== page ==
|May 29, 2011||Posted by admin under News In General||
By JIM BROOKS
Nelson County Gazette
Sunday, May 29, 2011 — As a guy who has “been around” on the Internet since the days it was available only on college campuses, I’ve seen more than my fair share of scams, hoaxes and just downright lies in my e-mail inbox.
The most common of these are usually related to the advance-fee scam or other form of the “Nigerian scam.” But some of these hoaxes are mostly harmless — they only annoy others by filling their in-boxes and perhaps causing needless alarm and concern.
The latest hoax e-mail I received warned that the cellular telephone number database would be soon handed over to the telemarketing companies, and suggested you follow a link to the national No-Call List. The link and the website are legitimate; the warning in the e-mail is not.
This hoax has been circulating since at least 2004, and makes its rounds every couple of years. The FCC’s own regulations block cell phone calls by telemarketers without prior approval of the individual. Cell phone owners may still register with the No-Call List, but it is not going to provide any real additional protection.
The version of the hoax I received read as follows:
REMEMBER: Cell Phone Numbers Go Public this month.
REMINDER….. all cell phone numbers are being released to telemarketing companies and you will start to receive sales calls.
…. YOU WILL BE CHARGED FOR THESE CALLS
To prevent this, call the following number from your cell phone: 888-382-1222.
It is the National DO NOT CALL list It will only take a minute of your time.. It blocks your number for five (5) years. You must call from the cell phone number you want to have blocked. You cannot call from a different phone number.
HELP OTHERS BY PASSING THIS ON .. It takes about 20 seconds.
This hoax wrongly states that the No-Call List registrations expire after five years; the truth is the FCC announced in 2007 there are no expiration dates for registrations on the national N0-Call List.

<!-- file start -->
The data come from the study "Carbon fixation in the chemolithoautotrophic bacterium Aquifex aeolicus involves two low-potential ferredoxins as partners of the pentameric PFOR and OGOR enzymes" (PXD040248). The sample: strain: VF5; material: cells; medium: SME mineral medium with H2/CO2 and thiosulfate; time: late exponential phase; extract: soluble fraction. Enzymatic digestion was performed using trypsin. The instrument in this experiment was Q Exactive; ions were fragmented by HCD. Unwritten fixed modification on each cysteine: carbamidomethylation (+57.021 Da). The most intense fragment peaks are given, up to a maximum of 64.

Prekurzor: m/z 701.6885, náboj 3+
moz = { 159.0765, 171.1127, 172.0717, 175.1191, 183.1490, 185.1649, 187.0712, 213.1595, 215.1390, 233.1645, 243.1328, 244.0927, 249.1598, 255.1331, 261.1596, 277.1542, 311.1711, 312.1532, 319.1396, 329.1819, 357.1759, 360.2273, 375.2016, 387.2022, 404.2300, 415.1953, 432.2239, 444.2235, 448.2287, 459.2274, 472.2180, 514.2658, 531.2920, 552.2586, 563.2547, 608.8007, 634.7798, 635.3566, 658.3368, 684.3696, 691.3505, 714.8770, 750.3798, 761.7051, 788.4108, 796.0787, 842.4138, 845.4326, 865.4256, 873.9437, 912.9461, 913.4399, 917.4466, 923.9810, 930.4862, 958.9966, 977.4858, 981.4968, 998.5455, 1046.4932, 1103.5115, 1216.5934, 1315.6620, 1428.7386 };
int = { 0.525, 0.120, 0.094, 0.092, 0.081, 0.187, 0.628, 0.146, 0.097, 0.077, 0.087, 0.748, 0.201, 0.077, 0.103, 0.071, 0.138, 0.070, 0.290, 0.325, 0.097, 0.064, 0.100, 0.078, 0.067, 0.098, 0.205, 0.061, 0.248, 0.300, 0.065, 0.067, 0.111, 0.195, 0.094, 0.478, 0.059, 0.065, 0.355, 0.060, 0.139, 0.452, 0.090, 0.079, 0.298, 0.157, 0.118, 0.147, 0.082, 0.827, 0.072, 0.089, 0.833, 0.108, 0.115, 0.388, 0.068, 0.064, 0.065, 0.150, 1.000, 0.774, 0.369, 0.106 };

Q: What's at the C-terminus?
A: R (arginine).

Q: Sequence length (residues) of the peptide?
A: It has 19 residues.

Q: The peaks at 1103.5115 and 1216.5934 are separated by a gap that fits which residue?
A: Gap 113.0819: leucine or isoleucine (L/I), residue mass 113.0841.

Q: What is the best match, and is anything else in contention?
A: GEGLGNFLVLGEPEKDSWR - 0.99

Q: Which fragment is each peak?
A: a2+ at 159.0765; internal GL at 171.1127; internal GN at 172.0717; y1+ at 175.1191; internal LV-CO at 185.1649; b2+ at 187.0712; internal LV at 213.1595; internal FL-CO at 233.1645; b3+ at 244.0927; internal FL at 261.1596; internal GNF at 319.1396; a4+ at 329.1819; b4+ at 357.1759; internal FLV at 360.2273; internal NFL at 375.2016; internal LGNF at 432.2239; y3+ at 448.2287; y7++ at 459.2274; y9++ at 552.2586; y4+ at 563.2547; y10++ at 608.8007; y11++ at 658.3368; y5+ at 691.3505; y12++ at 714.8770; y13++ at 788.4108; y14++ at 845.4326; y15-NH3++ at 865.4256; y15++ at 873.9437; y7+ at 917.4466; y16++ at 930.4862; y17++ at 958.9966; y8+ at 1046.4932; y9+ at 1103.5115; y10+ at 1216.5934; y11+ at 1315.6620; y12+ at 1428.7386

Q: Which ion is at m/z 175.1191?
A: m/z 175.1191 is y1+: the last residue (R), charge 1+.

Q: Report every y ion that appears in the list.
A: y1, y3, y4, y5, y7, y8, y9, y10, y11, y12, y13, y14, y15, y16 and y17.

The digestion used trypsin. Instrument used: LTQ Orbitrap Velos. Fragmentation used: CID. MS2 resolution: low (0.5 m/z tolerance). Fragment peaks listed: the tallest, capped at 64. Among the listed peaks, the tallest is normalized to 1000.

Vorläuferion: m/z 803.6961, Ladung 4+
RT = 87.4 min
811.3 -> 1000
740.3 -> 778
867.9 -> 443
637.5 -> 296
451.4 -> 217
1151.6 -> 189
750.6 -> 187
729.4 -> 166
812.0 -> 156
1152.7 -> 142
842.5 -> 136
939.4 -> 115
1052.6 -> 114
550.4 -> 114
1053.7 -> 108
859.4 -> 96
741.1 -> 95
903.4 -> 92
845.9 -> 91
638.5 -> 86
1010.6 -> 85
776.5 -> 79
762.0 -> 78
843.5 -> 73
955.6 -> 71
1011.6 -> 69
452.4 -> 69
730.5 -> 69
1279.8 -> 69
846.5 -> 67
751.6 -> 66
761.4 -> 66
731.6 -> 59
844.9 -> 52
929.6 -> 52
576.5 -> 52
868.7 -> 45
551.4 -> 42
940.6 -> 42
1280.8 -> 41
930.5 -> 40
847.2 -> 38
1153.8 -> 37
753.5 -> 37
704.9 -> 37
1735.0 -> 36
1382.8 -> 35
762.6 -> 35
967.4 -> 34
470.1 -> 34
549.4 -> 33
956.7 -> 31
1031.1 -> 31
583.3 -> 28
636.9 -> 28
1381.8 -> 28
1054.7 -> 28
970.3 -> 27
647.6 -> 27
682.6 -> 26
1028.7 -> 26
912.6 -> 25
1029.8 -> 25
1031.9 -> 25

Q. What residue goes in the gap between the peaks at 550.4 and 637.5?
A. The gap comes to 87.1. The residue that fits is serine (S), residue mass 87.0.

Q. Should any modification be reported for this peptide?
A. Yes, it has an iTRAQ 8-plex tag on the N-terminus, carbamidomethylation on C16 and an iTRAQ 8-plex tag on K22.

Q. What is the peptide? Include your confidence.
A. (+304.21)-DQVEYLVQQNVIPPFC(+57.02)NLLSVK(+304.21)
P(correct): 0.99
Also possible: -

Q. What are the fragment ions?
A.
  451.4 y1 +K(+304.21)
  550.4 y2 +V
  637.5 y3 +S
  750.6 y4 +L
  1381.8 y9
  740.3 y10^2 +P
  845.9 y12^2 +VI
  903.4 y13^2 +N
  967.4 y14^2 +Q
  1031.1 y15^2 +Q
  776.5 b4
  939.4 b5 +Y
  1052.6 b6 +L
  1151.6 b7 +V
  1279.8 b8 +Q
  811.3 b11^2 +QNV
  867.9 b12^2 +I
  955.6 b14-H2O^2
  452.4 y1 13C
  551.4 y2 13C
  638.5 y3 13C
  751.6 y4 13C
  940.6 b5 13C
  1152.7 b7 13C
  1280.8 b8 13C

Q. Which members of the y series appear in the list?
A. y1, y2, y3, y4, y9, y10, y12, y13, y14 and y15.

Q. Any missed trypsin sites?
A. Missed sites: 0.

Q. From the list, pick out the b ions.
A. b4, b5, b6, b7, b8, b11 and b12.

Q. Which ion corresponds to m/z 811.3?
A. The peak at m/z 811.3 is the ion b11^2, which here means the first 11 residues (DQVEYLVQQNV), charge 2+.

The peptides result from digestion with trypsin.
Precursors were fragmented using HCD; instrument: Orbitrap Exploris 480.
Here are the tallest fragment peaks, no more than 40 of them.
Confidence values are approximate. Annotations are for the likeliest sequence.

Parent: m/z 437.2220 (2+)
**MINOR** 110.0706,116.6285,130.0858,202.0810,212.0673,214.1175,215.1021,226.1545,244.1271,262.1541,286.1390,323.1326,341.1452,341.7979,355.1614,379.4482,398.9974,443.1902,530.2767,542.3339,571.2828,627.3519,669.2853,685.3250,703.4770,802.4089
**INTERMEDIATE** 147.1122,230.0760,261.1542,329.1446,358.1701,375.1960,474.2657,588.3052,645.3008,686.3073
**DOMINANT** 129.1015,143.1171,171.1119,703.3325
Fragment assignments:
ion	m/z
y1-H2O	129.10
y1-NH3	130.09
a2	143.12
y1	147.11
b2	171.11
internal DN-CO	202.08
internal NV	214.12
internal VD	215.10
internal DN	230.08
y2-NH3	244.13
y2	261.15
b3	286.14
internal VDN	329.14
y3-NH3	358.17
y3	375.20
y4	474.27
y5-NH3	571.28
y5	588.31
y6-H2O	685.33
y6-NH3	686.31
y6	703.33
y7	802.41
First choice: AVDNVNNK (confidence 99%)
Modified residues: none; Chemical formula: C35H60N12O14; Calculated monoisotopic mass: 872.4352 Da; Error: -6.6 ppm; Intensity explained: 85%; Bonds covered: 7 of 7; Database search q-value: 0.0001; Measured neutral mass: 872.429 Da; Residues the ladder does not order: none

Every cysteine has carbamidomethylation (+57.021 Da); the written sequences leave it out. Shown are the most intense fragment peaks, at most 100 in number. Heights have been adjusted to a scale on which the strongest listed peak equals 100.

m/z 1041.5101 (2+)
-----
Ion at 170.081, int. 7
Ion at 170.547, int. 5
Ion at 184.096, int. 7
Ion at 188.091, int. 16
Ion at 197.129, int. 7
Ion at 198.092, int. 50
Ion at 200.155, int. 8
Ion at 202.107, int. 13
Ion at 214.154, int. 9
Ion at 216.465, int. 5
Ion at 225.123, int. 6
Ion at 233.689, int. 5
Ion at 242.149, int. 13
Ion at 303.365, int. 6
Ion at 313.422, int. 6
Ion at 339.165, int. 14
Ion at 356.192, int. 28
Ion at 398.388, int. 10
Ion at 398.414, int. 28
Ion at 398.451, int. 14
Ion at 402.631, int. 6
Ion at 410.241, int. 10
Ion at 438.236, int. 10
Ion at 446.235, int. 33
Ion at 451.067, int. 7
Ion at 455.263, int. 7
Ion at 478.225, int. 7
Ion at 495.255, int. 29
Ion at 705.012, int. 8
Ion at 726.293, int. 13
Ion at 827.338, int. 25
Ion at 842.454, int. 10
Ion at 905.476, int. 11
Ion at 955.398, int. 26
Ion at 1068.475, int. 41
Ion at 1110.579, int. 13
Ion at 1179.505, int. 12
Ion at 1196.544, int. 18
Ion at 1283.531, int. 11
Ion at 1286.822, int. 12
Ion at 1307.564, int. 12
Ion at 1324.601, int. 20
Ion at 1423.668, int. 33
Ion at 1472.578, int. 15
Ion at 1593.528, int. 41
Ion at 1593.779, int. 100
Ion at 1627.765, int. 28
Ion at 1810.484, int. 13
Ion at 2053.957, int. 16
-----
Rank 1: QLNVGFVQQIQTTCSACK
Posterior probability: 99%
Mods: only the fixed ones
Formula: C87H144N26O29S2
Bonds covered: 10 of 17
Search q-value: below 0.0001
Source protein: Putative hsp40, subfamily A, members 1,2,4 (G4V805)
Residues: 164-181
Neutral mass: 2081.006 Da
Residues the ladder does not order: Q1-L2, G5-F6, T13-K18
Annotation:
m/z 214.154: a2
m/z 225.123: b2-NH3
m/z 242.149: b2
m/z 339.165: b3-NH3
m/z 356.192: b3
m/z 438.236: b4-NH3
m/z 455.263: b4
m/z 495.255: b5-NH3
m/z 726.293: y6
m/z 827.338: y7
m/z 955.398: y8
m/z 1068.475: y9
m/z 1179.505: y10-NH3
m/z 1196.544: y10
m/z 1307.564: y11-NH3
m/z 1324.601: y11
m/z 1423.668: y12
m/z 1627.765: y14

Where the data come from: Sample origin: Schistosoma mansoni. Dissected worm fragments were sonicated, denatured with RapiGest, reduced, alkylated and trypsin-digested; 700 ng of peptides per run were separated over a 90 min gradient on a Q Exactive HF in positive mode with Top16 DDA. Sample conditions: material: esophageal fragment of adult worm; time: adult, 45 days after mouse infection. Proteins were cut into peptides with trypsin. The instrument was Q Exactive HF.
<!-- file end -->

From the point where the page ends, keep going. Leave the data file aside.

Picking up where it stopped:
In 2007, the FCC published a web page devoted to this e-mail hoax and its many variations. For details you can visit the web page at: ‘The Truth About Cell Phones and the Do Not Call Registry.” The FCC also followed up its web site with a 2009 press release found here (this is a pdf document, so please allow time for it to download).
KEY COMPONENT OF HOAX E-MAILS. One of the common components found in the majority of hoax e-mails is the request to “e-mail this to everyone you know” or a similar admonition to forward the message in order to “help others.” Forwarding e-mails of this type may be harmless, though it can be annoying to those who realize its a hoax.
An excellent resource I use to determine if an e-mail is a hoax is the Urban Legends Reference website at www.snopes.com. But be aware that some hoaxers — in an attempt to improve the perceived validity of their messages — include a statement that suggests the e-mail was checked out by Snopes.com and found to be legitimate.
I never automatically forward an e-mail when asked to do so. Before you do so, you’ll save yourself some embarrassment by checking it out on Snopes.com first.